Plato’s Idea of the Role of Philosophy in Human Life
An examination of Plato’s beliefs in the function of philosophy in life.
This paper attempts to assess Plato’s obsession with the role of philosophy. The author argues that Plato sees philosophy as the purpose in life and provides reasons for this such as Philosophy’s ability to provide clarity to to all discussions of fundamental values and principles so important to human life. This paper examines Plato’s concepts and principles.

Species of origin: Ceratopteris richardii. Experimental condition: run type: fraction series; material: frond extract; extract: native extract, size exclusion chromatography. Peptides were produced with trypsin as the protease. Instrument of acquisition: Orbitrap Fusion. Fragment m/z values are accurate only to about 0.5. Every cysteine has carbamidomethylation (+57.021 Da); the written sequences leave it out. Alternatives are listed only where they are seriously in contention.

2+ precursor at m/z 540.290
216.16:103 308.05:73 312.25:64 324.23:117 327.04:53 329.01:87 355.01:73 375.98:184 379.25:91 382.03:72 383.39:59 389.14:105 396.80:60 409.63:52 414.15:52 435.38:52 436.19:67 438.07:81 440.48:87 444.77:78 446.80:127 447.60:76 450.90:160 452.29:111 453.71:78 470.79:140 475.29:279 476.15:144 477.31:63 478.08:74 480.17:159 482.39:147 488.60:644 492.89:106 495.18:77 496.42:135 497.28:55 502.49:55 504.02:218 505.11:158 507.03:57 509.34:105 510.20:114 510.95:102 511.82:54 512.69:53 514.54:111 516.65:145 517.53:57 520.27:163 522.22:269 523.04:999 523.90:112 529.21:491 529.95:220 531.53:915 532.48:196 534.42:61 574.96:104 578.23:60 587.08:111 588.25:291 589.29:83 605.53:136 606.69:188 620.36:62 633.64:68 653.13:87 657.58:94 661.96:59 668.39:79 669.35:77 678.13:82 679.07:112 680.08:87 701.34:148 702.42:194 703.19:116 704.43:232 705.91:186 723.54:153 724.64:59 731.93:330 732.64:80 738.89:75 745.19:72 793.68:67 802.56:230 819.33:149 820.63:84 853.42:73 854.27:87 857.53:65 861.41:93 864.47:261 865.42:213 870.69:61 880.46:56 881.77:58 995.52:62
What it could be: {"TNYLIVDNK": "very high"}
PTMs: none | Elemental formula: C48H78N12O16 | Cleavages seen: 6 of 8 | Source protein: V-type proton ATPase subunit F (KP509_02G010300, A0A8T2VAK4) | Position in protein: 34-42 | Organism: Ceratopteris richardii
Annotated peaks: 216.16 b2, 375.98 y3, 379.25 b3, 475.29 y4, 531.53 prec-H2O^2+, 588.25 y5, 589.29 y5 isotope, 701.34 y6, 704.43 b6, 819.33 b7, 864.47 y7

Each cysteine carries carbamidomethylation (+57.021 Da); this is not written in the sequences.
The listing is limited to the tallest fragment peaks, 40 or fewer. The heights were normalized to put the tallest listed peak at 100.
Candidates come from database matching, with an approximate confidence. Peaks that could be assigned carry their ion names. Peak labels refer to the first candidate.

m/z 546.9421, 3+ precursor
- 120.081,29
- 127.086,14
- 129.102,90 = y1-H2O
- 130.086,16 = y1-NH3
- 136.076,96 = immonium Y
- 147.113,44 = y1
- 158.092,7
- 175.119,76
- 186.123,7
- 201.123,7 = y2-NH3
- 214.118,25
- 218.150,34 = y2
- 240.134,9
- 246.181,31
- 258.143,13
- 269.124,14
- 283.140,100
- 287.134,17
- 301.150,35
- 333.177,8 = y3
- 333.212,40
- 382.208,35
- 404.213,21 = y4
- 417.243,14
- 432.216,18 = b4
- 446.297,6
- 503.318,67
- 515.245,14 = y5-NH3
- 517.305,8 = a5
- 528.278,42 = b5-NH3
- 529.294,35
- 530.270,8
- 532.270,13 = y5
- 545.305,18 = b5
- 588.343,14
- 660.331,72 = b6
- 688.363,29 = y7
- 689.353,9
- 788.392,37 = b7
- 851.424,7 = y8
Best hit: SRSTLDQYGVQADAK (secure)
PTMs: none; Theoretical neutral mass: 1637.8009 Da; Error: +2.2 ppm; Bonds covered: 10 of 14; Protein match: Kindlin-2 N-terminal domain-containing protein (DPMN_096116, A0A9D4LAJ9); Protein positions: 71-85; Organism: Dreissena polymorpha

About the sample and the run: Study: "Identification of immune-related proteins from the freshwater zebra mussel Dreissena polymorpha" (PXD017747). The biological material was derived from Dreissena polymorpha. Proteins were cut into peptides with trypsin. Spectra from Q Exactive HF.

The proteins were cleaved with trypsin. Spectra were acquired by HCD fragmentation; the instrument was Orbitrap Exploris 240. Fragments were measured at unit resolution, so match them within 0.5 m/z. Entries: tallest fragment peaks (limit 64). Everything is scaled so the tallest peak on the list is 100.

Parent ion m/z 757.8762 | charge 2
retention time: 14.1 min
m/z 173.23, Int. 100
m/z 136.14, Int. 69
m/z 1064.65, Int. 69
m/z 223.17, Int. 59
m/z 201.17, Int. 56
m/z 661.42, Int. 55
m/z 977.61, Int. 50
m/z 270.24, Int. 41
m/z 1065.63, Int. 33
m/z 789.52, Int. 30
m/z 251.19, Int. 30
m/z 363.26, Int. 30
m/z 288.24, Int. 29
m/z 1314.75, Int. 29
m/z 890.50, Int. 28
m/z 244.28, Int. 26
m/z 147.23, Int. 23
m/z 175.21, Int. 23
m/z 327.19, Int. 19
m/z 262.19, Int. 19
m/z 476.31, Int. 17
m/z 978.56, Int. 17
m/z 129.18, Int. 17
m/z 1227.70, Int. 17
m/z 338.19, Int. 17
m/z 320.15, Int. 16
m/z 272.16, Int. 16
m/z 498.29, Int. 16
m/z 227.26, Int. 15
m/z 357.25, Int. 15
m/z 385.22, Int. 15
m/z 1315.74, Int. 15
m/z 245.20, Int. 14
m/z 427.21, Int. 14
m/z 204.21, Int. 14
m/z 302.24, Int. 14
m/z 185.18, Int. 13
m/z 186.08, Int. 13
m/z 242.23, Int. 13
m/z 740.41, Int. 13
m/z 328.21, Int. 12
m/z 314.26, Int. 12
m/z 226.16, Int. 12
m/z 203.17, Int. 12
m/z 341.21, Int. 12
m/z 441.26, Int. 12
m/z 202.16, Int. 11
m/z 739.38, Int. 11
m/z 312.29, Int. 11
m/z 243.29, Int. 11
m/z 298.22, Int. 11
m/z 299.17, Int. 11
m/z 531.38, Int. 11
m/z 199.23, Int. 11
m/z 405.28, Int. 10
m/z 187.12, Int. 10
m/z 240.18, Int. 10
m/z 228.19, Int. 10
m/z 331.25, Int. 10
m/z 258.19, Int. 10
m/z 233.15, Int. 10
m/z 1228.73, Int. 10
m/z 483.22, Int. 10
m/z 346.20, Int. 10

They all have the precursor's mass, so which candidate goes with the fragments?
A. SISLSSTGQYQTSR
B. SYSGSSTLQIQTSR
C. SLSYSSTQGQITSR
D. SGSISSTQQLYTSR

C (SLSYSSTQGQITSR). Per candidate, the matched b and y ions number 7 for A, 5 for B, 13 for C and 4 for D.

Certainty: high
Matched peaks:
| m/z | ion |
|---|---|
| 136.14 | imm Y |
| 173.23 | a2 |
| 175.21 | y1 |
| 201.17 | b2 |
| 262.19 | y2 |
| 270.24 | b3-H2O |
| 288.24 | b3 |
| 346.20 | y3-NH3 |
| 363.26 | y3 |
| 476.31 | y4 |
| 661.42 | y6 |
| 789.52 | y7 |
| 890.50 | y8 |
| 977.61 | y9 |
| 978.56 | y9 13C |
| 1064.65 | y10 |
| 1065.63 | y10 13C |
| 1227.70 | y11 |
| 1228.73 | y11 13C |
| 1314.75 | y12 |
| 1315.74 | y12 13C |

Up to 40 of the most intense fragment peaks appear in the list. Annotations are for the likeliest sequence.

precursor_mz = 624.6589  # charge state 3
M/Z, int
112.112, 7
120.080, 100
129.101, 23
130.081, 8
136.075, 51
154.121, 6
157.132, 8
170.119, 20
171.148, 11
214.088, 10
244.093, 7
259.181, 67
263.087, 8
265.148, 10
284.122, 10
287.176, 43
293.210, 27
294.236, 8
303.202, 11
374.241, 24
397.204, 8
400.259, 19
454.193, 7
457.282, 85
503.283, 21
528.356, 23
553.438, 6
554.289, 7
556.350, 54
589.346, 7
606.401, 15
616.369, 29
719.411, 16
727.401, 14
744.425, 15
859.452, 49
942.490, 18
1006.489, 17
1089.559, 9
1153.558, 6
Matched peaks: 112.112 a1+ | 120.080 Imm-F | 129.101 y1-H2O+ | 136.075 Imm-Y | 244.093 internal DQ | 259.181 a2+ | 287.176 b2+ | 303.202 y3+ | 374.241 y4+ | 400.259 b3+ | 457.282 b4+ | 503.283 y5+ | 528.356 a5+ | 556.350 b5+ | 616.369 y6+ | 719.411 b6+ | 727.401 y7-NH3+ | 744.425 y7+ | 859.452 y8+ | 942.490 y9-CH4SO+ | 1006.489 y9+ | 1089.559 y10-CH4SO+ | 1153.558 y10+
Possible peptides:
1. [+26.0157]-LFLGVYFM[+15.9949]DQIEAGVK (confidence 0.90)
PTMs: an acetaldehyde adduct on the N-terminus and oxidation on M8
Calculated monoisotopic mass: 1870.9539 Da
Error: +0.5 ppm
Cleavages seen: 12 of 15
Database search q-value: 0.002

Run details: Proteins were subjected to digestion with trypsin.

Everyone knows that for Plato, philosophy is the summit of human life and achievement. Socrates, the grandfather of dialectics, gadfly to Athens, made no bones about it in the Republic: the philosopher is flatly superior to all other men. Why? Socrates formulates the same thought in many related figures. Only the philosopher sees the invisible realities obscured by visible facts. Others see the Many, the philosopher sees the One. Others are beguiled by shadows, the philosopher gazes into light. Others are taken in by simulacra viewed as being in constant motion, but the philosopher knows the unmoving essences that underlie all appearances. For Socrates-Plato, then, the philosopher not only epitomizes man at his finest (there is never a question of women becoming philosophers, not even so much as a murmur – one can only imagine the outburst of sardonic laughter the idea might have provoked from Socrates and his entourage), but also ought to be the ruler of the ideal State. Concomitantly, those who are not philosophers deserve to be classed among the ruled. My question, in this short paper, will be: Does Socrates, as quoted by Plato in The Republic, make his case for these claims convincingly, or does he leave the reader feeling dubious?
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